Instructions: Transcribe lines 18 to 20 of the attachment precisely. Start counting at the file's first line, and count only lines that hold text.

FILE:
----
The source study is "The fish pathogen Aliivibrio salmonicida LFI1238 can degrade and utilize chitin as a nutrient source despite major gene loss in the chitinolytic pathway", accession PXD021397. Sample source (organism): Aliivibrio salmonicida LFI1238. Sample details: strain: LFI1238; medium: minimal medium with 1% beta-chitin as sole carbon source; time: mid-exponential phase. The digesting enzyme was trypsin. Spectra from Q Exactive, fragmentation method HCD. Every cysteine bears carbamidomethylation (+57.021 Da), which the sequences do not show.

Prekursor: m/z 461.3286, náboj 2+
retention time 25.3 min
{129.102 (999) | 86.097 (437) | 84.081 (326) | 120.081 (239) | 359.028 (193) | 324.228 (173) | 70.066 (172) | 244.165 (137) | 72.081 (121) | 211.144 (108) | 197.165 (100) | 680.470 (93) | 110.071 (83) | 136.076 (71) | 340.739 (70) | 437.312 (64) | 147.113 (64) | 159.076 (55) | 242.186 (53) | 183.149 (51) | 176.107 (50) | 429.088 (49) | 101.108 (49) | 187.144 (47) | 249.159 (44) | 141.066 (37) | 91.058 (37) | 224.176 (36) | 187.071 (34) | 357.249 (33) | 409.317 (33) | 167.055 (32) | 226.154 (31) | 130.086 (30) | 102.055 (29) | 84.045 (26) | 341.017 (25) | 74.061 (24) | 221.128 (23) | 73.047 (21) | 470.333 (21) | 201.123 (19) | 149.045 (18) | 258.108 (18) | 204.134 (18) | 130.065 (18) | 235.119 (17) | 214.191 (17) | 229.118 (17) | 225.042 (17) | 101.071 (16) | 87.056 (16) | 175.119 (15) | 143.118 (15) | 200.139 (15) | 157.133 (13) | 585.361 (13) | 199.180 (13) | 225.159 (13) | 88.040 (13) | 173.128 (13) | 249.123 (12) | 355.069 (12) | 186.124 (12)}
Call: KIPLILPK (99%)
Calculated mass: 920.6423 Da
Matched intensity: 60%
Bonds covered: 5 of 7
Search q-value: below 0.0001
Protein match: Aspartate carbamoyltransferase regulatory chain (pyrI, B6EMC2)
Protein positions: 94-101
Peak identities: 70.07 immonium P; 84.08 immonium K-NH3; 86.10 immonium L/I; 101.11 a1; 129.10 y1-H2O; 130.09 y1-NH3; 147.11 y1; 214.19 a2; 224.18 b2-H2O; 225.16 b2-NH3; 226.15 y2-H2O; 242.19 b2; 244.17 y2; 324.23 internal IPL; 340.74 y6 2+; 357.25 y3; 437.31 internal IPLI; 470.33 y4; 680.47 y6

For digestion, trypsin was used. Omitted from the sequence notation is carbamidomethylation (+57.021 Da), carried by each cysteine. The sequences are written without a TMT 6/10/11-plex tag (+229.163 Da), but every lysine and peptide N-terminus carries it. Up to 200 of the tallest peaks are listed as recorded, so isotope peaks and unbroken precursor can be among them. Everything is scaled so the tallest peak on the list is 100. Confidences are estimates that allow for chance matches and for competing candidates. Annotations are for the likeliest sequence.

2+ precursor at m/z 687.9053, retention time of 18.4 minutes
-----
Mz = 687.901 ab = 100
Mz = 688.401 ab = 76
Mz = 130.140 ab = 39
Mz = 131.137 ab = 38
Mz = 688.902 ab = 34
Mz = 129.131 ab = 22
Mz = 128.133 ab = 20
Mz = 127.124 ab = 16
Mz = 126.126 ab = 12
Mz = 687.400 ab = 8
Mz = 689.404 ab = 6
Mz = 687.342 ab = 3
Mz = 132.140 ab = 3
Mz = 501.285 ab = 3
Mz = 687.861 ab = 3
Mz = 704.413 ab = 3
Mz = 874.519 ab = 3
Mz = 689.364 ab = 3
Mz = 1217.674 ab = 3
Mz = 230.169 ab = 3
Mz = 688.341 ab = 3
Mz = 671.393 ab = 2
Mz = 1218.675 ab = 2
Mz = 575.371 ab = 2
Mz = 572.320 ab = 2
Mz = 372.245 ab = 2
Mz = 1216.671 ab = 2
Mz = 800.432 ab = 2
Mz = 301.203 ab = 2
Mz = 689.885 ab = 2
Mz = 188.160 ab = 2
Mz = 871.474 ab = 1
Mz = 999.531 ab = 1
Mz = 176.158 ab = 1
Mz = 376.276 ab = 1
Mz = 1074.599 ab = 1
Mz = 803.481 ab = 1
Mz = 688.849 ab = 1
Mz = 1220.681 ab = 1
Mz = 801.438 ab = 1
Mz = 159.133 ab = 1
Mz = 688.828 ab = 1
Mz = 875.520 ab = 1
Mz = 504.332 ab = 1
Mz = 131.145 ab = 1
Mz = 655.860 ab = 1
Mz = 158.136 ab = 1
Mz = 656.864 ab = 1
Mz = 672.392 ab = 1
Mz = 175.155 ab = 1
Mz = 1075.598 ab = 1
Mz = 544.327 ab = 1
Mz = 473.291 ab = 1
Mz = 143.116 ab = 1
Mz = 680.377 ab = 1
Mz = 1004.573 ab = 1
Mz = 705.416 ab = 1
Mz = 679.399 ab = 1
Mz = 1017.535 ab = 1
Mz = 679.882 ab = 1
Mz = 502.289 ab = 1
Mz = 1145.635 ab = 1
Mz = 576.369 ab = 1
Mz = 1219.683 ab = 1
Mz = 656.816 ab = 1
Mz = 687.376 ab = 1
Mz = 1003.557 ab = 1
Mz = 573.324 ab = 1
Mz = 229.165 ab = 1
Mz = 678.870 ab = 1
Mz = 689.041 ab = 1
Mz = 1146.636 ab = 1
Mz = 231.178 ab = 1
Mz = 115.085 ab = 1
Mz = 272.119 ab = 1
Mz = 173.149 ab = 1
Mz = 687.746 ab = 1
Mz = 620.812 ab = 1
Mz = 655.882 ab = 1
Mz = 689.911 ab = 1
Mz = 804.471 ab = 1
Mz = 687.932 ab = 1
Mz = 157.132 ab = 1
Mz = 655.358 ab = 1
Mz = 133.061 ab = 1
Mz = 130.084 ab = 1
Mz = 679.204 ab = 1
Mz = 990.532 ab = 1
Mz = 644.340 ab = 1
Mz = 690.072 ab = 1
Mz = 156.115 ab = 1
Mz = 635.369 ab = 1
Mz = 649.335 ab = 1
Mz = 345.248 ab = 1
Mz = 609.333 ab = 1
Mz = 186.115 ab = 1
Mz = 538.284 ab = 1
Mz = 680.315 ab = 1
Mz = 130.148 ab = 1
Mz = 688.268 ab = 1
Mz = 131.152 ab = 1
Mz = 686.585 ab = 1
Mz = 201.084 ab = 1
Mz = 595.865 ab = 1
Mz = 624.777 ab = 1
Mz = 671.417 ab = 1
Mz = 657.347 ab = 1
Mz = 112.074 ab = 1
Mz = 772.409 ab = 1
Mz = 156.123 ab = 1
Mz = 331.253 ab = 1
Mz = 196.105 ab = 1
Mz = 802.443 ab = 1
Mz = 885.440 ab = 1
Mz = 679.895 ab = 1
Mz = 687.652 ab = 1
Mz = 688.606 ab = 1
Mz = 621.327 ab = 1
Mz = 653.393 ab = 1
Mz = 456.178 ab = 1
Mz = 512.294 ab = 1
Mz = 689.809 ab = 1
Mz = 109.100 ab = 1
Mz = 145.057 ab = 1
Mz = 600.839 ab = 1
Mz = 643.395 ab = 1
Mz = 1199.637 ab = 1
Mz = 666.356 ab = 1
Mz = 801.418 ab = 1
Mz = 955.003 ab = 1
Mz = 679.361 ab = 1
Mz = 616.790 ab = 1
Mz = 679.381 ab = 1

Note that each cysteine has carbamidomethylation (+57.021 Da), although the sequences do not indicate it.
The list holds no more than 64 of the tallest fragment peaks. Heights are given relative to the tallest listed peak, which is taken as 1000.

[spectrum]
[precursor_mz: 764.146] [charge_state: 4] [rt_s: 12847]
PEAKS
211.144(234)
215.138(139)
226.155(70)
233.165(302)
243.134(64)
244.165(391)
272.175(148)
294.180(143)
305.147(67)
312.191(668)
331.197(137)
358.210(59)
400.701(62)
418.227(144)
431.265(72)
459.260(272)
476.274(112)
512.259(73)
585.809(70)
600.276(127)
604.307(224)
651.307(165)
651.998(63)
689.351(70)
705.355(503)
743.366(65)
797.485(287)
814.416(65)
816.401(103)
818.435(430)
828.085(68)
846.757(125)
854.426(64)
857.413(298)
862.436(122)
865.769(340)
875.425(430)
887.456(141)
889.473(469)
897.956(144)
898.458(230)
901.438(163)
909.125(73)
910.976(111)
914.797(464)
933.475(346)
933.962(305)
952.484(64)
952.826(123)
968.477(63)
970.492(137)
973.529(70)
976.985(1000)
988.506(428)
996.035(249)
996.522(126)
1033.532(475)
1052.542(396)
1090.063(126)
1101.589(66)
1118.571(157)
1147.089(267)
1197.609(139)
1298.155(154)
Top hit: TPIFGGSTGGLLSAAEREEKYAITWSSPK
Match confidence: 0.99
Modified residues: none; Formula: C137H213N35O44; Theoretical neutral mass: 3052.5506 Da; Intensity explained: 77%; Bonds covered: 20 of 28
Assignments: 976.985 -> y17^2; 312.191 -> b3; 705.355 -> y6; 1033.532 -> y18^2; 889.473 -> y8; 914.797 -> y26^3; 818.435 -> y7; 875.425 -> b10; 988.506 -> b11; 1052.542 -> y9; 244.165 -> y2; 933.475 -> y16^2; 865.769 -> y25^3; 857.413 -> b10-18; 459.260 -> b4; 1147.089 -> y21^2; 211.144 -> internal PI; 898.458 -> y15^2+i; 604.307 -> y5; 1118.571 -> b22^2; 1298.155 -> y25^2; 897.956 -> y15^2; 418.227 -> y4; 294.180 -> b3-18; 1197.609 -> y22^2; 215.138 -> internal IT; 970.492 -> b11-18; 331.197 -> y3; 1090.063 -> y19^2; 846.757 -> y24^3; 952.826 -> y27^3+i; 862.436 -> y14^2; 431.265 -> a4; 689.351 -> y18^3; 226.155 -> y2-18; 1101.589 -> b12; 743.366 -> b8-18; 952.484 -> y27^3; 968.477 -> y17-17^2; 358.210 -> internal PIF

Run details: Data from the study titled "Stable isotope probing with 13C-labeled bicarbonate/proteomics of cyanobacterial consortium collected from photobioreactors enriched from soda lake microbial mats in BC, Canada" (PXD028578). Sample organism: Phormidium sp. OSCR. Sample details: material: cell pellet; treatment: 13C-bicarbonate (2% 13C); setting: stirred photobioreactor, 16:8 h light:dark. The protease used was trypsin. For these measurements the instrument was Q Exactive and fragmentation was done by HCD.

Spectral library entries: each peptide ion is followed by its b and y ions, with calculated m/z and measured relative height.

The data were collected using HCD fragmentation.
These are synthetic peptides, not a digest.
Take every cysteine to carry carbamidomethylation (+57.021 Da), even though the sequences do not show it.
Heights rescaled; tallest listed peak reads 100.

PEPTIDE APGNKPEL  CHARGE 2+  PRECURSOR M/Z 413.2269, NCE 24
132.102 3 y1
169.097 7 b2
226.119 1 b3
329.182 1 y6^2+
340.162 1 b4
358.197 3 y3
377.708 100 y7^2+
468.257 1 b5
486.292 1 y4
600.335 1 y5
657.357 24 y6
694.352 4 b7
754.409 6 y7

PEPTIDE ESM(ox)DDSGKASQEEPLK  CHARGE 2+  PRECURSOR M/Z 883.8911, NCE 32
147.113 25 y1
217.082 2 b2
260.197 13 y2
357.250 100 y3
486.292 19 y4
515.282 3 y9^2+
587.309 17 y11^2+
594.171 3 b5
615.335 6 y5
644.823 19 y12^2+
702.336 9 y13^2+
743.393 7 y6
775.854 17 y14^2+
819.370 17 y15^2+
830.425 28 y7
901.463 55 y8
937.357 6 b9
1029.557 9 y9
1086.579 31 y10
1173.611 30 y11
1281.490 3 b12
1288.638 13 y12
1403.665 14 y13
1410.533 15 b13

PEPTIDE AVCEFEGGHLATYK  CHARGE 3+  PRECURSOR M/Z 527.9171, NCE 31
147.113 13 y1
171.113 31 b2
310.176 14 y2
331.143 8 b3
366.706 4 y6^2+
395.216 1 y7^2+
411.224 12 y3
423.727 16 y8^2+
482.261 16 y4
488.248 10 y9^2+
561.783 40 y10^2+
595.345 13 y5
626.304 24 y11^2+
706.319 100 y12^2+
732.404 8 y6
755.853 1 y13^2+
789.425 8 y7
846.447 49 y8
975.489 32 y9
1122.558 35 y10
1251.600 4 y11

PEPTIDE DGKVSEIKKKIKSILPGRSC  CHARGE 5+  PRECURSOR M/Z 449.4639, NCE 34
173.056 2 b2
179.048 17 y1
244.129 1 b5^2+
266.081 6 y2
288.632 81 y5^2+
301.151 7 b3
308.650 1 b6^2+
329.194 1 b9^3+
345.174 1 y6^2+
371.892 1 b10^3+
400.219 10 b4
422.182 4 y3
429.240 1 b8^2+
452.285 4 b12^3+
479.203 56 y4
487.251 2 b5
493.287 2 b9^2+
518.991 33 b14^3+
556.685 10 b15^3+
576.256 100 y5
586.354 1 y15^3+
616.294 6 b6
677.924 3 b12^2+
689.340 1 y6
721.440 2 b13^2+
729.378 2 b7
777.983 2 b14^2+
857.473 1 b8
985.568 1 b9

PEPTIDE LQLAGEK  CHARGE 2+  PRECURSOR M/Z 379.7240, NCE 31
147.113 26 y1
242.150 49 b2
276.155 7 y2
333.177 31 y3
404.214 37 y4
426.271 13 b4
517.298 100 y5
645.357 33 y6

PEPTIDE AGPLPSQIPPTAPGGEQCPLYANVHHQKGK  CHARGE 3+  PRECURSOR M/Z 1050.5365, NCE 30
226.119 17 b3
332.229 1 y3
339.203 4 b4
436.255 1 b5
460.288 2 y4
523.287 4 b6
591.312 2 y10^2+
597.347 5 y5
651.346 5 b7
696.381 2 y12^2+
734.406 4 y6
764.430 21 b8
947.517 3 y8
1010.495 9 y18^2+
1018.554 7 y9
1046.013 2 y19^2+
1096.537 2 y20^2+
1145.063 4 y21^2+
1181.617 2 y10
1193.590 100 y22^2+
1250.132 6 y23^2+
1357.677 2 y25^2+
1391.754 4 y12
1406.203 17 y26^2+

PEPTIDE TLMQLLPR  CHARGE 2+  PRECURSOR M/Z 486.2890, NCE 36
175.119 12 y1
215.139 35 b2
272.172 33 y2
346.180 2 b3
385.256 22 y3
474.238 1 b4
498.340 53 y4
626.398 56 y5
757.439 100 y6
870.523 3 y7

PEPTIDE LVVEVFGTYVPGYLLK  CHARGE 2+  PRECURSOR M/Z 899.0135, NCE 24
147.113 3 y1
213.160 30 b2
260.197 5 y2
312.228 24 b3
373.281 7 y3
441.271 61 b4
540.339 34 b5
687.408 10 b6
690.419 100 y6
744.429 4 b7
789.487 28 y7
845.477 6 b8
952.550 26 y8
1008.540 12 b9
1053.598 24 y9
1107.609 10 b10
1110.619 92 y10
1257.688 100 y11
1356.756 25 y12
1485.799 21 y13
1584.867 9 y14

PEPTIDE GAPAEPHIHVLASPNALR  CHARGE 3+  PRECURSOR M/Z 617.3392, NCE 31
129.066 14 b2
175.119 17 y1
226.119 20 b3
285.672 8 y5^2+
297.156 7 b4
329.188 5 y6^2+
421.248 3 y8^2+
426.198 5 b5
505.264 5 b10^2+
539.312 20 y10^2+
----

Mz = 130.140 ab = 39
Mz = 131.137 ab = 38
Mz = 688.902 ab = 34